Tooth decay is the most common of chronic diseases among children. It is the damage to a tooth caused by plaque, a thin film of bacteria that sticks to the teeth. Brushing and flossing help remove plaque from the teeth, preventing it from building up and hardening into tartar. But when left to stay around the teeth for long, bacteria in the mouth will use the sugars in food to make acids. If the mouth is not rinsed, these acids can cause gum disease and tooth decay.

Any part of the teeth can decay, from the chewing surface all the way to the roots below the gum line. This can destroy the inner layer (dentin) and outer layer (enamel) of your child’s teeth. The deeper the decay, the worse the damage.

When left untreated, this decay will only get worse and can even lead to tooth loss. It’s crucial to take your child to the dentist regularly. The small holes you see in your child’s teeth are cavities and the dentist can help repair them. He or she will remove the decay and fill the hole. If the tooth has deeper decay, more treatment may be required.

Ways To Protect Children’s Oral Health smiling child2

  1. Buy New Toothbrushes

Frayed bristles decrease the effectiveness of a toothbrush, that’s why the ADA advises replacing it every three to four months. If the toothbrushes your family use have been around for some time, take this opportunity to grab new ones. Let your kids pick one with their favorite color or character. You can also let them choose a flavor of toothpaste that they’ll like to use. This will get them excited about their oral hygiene routine.

  1. Do A Brushing Checkup

If your kids are used to brushing their teeth by themselves already, take a moment this month to supervise them and correct their routine. You might be surprised to see that one child brushes with only water and skips the floss altogether. By taking the time to check their habits, you can find which steps your kids are missing and instruct them the right way to take care of their teeth and gums.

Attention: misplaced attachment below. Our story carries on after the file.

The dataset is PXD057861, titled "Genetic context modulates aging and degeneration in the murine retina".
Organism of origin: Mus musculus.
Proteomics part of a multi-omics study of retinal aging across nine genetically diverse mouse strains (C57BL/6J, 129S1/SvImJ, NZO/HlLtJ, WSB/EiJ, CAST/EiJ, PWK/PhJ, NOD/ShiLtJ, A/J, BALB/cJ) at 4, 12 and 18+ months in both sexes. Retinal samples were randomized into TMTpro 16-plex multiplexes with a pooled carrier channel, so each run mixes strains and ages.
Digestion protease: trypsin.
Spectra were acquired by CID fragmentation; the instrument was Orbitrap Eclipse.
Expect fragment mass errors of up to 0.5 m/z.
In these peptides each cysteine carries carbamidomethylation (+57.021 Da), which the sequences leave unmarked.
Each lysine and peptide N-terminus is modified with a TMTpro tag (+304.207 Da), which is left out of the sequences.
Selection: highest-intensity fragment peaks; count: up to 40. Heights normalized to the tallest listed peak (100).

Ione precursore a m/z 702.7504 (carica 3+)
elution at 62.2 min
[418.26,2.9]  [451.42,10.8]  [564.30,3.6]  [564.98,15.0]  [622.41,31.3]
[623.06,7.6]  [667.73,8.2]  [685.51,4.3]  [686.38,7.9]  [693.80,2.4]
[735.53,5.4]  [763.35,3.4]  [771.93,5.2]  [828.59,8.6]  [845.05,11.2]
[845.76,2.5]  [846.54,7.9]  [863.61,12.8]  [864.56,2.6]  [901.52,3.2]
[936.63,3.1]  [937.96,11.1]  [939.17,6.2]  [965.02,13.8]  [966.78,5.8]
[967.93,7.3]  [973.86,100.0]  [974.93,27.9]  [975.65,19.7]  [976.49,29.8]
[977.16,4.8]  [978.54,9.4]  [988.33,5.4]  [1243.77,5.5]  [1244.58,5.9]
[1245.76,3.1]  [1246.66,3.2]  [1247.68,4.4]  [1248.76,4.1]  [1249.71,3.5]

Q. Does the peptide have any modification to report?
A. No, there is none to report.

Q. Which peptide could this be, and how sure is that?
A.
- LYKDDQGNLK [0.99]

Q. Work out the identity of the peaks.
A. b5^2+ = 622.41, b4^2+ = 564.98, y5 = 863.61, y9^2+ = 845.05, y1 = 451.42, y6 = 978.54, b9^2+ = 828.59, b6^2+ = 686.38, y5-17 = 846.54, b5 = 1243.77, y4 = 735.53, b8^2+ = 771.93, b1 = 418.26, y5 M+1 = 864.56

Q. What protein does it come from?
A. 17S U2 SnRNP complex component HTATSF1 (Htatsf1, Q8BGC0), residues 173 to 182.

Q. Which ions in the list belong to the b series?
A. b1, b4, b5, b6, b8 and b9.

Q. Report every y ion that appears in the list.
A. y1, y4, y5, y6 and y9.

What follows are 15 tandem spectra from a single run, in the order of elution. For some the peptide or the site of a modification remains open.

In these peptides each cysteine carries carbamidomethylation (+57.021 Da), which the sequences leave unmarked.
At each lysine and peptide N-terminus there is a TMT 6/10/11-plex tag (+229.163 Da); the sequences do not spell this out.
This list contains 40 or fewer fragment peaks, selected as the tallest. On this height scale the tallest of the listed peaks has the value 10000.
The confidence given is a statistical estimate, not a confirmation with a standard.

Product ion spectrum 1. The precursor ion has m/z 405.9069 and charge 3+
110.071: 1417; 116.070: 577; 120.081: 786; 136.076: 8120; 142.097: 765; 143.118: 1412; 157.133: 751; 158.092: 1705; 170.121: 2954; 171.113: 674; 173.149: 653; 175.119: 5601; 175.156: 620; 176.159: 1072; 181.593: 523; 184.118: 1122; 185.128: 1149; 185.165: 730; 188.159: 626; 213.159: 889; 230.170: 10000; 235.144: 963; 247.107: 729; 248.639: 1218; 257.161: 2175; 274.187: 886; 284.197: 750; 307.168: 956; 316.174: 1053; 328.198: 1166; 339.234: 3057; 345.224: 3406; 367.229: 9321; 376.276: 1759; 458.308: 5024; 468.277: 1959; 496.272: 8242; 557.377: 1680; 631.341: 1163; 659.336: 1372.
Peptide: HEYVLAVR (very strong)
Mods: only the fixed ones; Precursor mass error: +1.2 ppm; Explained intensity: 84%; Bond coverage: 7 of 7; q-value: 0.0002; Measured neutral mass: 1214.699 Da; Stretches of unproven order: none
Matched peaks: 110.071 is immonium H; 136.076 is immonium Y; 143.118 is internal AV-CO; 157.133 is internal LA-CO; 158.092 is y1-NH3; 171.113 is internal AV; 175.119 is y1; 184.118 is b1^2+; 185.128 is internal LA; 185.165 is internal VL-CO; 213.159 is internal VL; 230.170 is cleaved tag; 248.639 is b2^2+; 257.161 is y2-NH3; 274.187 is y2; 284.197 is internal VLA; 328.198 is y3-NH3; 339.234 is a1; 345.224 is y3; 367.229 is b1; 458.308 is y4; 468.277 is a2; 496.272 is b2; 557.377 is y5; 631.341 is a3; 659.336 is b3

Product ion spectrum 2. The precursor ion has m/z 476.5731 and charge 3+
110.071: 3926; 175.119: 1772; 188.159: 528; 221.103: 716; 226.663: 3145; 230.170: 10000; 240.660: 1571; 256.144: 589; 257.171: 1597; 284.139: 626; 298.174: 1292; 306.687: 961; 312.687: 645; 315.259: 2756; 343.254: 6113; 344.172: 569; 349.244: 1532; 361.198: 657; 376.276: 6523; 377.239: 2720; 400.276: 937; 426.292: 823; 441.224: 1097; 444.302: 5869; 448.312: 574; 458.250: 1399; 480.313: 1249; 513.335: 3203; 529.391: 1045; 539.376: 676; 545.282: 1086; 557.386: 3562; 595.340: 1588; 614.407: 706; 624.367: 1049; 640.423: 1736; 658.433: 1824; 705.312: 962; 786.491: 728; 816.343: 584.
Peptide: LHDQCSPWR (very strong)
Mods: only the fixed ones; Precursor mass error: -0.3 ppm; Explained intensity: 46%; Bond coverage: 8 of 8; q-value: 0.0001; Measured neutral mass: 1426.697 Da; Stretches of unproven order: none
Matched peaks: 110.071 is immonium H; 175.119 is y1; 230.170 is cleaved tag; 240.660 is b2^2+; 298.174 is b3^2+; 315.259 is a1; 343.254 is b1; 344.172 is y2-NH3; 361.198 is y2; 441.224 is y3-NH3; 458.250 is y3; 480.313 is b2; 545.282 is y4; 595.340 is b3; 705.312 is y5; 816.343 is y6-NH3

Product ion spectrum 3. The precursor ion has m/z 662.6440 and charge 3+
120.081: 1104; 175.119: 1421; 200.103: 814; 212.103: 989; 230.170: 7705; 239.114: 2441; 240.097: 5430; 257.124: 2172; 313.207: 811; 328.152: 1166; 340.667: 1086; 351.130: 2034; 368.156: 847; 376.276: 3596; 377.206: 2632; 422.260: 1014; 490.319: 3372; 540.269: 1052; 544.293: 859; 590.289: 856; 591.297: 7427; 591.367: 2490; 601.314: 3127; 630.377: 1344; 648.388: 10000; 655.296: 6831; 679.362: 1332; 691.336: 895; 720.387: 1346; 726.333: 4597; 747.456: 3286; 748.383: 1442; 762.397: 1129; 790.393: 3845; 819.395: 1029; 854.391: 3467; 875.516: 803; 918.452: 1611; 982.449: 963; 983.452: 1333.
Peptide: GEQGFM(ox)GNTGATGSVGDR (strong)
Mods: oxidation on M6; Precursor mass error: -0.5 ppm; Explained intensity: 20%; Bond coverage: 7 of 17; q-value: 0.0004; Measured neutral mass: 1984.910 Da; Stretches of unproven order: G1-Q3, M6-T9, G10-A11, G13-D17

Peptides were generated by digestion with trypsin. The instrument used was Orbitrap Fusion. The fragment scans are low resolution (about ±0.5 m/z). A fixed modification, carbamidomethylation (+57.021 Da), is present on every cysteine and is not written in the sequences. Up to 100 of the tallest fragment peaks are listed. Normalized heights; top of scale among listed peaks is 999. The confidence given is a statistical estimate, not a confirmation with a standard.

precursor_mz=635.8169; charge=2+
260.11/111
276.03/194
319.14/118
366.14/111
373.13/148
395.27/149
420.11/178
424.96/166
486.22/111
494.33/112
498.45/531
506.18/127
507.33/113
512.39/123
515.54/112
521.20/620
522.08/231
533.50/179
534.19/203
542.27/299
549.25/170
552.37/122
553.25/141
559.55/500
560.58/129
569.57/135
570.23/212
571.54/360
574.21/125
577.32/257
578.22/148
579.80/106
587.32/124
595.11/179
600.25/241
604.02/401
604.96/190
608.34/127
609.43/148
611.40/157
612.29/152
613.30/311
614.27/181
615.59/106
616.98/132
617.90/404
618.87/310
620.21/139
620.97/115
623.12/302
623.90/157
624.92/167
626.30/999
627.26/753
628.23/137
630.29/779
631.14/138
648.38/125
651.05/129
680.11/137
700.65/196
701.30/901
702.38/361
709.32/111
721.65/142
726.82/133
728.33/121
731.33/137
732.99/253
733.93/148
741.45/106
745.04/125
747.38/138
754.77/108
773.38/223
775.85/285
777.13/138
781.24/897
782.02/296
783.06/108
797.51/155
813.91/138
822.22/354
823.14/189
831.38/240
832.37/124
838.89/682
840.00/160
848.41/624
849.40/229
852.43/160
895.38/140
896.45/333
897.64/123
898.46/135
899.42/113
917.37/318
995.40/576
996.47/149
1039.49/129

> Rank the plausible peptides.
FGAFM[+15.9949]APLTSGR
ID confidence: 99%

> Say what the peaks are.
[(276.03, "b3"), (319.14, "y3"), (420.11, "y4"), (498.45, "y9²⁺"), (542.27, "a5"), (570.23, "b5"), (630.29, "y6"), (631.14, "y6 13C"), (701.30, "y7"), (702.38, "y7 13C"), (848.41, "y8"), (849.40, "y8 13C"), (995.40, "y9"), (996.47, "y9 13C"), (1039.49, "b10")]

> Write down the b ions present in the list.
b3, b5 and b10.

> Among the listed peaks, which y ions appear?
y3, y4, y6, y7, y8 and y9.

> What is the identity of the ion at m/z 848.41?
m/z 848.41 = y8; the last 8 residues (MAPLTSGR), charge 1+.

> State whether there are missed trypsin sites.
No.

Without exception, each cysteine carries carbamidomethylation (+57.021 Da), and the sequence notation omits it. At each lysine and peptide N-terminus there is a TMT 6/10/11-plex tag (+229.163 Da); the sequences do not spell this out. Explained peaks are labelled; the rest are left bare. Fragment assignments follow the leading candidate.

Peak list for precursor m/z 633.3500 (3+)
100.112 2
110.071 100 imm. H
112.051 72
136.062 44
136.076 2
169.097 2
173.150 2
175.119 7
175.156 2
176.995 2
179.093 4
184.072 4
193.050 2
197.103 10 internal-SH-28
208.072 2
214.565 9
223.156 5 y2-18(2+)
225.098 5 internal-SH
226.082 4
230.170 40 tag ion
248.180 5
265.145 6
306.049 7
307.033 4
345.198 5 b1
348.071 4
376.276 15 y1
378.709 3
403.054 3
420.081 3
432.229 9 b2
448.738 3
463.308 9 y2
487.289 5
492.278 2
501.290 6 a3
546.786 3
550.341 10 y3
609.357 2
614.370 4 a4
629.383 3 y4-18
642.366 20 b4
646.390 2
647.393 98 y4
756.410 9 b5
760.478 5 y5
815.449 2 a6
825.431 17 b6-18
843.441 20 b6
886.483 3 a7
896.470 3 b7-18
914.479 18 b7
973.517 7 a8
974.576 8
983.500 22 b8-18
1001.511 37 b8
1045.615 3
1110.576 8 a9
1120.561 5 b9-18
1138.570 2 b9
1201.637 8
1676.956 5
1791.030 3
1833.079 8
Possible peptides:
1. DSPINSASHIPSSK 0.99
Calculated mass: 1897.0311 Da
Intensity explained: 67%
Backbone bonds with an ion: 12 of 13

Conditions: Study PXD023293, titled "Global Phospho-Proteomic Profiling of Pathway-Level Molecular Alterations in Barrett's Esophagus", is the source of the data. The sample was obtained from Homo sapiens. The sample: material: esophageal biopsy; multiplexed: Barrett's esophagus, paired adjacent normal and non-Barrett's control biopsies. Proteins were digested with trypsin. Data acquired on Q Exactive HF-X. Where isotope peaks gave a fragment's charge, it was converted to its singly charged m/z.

1. Color A Chart

The ADA offers coloring pages and activities on their website for this month’s celebration. Choose a chart-based coloring page and let your kids customize a reminder that you can hang in the bathroom. Knowing that they made it will motivate them to follow the good oral habits they learned. If they are able to stick with their routine for a week, give them a reward, such as a fun outing.

  1. Show Plaque

Kids may not understand why it’s so important to brush when they haven’t experienced having a painful toothache caused by cavities. Reveal plaque on the teeth using a video or picture online. Then, look in a mirror together and point out the areas where bacteria are likely to hide and instruct them to brush there.

  1. Drink Enough Water

Water washes sugar away. After eating, rinsing with water will remove leftover particles between the teeth. Drinking water will also increase saliva production and help the mouth fight off plaque.

Many oral diseases in children are preventable. As we commemorate National Children’s Dental Health Month, make sure that your kids appreciate the benefits of having a beautiful and healthy smile. Teach them the ways of proper oral hygiene and see them take these habits into adulthood.